A few months ago, I discussed the legality of lesser-known hemp-derived cannabinoids which appeared to be gaining success in the United States. One of these promising cannabinoids is cannabinol (CBN). Put simply, CBN is a non-intoxicating cannabinoid that results from the degradation of THC. Because it is difficult, if not impossible, to grow CBN-rich strains of hemp, most of the CBN found on the U.S. market is the product of decarboxylation — a chemical reaction that converts other cannabinoids, such as cannabidiol (CBD) and tetrahydrocannabinol (THC), into CBN. This conversion process creates some confusion regarding the legal status of CBN.
Although CBN is not expressly listed under the federal Controlled Substances Act (the CSA), the cannabinoid is a Scheduled I controlled substance when derived from marijuana. The CSA defines “marihuana” to mean “all parts of the cannabis plant” except the stalks and nonviable seeds. Because neither the stalks nor nonviable seeds contain meaningful amounts of cannabinoids, CBN squarely falls under the definition of marijuana and, as a result, is a controlled substance.
On the other hand, CBN derived from hemp is not a controlled substance and, thus, may be lawful. This is true for two reasons. First, the Agriculture Improvement Act of 2018 (the 2018 Farm Bill) expressly removed “hemp” from the CSA definition of marijuana. Second, the 2018 Farm Bill defines “hemp” as “all parts” of the cannabis plant, including cannabinoids, with a THC concentration that does not exceed 0.3% on a dry weight basis. Accordingly, CBN is probably lawful if derived from hemp.
Nevertheless, some argue that CBN, regardless of its source, is a controlled substance because it is produced from the degradation of THC. The proponents of this argument generally rely on two theories.
The first theory is premised on the federal Analogue Act (the AA). The AA treats any substance intended for human consumption that resembles a Schedule I or II substance in its chemical make-up and effect on the human body as if it were a CSA Schedule I or II controlled substance. But should the AA apply in this context?
The CSA expressly excludes “tetrahydrocannabinols [all forms of THC] in hemp” from the list of Schedule I controlled substances. Moreover, the effects of CBN are not “substantially similar” to those of THC. In fact, its effects are significantly less potent. Therefore, CBN that stems from hemp-derived THC should not be deemed a controlled substance analogue.
The second argument is based on the literal interpretation of “tetrahydrocannabinols in hemp,” and thus, that only CBN derived from THC “in hemp” is lawful. The reasoning here is that trace amounts (no more than 0.3%) of THC that naturally occur in the hemp plant are lawful, but THC that is extracted and isolated from the hemp plant is unlawful. This analysis fails to account for the fact that the 2018 Farm Bill expressly legalized “derivatives, extracts, [and] cannabinoids,” most of which must go through a processing phase that inevitably increases the THC concentration. Accordingly, it is reasonable to infer that Congress intended to legalize processed hemp (i.e., cannabinoids not “in hemp”) as well.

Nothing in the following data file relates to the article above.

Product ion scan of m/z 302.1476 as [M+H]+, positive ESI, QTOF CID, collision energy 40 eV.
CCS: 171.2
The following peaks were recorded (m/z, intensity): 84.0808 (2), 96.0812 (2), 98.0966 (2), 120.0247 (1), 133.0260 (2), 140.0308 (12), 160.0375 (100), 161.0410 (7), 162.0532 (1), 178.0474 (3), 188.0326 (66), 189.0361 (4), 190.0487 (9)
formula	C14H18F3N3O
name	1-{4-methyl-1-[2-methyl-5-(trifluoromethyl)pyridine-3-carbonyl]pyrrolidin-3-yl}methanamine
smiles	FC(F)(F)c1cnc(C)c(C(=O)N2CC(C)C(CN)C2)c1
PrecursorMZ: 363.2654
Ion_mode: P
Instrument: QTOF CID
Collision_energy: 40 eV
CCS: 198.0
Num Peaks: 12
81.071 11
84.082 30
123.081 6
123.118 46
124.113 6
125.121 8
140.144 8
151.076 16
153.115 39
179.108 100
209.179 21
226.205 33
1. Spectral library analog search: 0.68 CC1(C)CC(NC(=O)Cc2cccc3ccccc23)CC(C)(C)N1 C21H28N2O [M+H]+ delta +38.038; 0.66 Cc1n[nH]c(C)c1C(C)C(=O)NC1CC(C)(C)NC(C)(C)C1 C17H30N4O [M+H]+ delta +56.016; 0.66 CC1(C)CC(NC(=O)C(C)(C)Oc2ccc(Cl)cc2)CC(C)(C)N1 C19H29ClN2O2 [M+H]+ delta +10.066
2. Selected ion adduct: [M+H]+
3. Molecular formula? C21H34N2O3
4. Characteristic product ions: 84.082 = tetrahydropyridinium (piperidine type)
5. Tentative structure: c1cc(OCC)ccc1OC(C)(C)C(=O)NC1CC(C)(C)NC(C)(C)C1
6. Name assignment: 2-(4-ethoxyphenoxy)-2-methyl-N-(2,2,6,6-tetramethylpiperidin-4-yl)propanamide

However, as reasonable as this statutory interpretation is, it fails to resolve the position taken by some law enforcement groups that treat processed hemp containing more than 0.3% THC as marijuana (i.e., a controlled substance), even if the THC concentration only increases fleetingly during the processing phase.
Consequently, though it seems clear that hemp-derived CBN should not be treated as a Schedule I controlled substance analogue, it is unclear whether CBN that results from processed hemp-derived THC is lawful, given the confusing legal status of THC not “in hemp.”
This lingering uncertainty regarding the legal status of CBN will likely need to be addressed through legislation or the courts. In the meantime, producing CBN from THC extracted from hemp should be done cautiously and with the understanding that this lesser-known cannabinoid may be treated as a controlled substance under the CSA, even if Congress did not consider or intend this result.
Nathalie practices out of Harris Bricken’s Portland office and focuses on the regulatory framework of hemp-derived CBD (“hemp CBD”) products. She is an authority on FDA enforcement, Food, Drug & Cosmetic Act and other laws and regulations surrounding hemp and hemp CBD products. She also advises domestic and international clients on the sale, distribution, marketing, labeling, importation and exportation of these products. Nathalie frequently speaks on these issues and has made national media appearances, including on NPR’s Marketplace. For two consecutive years, Nathalie has been selected as a “Rising Star” by Super Lawyers Magazine, an honor bestowed on only 2.5% of eligible Oregon attorneys. Nathalie is also a regular contributor to her firm’s Canna Law Blog.